Cells utilizing polymer electrolytes that contain organic solvents, are as likely to be explosive as cells with standard (polymeric) separator and liquid electrolytes. In this case, depending on cell design, common experience places the explosion threshold in the 0.5 to 5 Ah size range; two orders of magnitude smaller than what is required for an EV battery. It should be noted that a cycled lithium electrode is more prone to explosion than a fresh uncycled one. While this fact has been known for quire some tine, lithium polymer battery developers have shied away from publishing safety test data on cycled cells.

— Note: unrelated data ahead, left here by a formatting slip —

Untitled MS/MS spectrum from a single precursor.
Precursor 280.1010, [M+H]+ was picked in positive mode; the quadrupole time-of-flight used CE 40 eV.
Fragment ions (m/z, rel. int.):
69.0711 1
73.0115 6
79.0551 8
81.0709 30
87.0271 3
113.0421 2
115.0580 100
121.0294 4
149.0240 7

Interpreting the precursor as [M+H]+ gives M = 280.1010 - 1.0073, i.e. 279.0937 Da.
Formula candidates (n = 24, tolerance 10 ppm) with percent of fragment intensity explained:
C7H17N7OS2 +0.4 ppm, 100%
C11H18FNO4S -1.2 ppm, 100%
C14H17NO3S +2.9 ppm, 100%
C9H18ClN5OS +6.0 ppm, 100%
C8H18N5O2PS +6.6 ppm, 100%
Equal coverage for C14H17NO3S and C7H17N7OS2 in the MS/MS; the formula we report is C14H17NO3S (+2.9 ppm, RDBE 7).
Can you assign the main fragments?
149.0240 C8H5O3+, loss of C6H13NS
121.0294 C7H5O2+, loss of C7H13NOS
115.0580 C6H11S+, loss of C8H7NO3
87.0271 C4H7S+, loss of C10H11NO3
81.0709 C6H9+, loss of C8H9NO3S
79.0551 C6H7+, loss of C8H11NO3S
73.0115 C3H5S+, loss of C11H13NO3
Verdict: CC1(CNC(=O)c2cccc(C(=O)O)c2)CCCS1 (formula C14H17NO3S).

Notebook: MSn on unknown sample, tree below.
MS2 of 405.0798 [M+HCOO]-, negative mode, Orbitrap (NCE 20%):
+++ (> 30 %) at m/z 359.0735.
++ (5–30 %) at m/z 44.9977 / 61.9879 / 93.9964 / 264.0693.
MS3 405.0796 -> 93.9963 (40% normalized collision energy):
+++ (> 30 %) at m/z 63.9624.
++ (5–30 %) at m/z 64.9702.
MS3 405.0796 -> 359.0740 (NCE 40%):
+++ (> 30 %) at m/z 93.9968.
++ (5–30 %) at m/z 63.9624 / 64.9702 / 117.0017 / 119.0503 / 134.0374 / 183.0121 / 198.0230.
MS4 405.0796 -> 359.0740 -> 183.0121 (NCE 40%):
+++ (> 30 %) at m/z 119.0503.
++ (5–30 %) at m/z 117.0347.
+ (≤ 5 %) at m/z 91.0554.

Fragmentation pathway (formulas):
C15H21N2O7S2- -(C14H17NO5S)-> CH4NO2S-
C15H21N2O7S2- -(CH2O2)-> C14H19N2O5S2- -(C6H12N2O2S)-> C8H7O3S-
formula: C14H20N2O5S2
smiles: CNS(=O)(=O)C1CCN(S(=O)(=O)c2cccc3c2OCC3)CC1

In spite of its safety problems, there is a continued interest in lithium batteries because of their purportedly high power density. This feature makes rechargeable lithium batteries attractive. Theoretical energy densities of most rechargeable lithium chemistries are two and a half to three times higher than that of Pb-Acid and Ni--Cd batteries. Indeed, liquid electrolyte rechargeable lithium batteries could be made to deliver up to 150 Wh/Kg and 200 Wh/liter. This is about three times higher than the practical gravimetric energy density delivered by the best Ni--Cd batteries and four times higher than the practical gravimetric energy density delivered by the best Pb-Acid batteries. However, the design of the lithium polymer batteries, driven by the poor conductivity of the polymer electrolyte, is very volume inefficient. Specifically, the separator occupies 30% of the stack volume, carbon is added to the positive electrode in concentration of up to 30% and the positive electrode utilization is poor. Thus, the practical energy density is likely to be considerably lower than of what can be achieved with liquid electrolyte. Estimated deliverable energy density of lithium polymer batteries is 15-20% of the theoretical energy density. This translates to (using 485 Wh/Kg as theoretical maximum) approximately 70 to 100 Wh/Kg at best. Most likely, compromises that will have to be made to improve manufacturability, safety and cycle life beyond the current laboratory state-of-the-art technology. This will have the effect to reduce the practical energy density to even below the values proposed above. The power capability of a battery depends upon the physical and chemical properties of the cell components as well as the cell design. Lithium polymer battery developers are trying to counteract the poor inherent conductivity of the polymer electrolytes by reducing the electrode and separator thickness. Because practical manufacturing reality is likely to impose increases in the electrolyte thickness from approximately 2 to 4 mil, the power deliverable by the cell is likely to drop by 30 to 50%.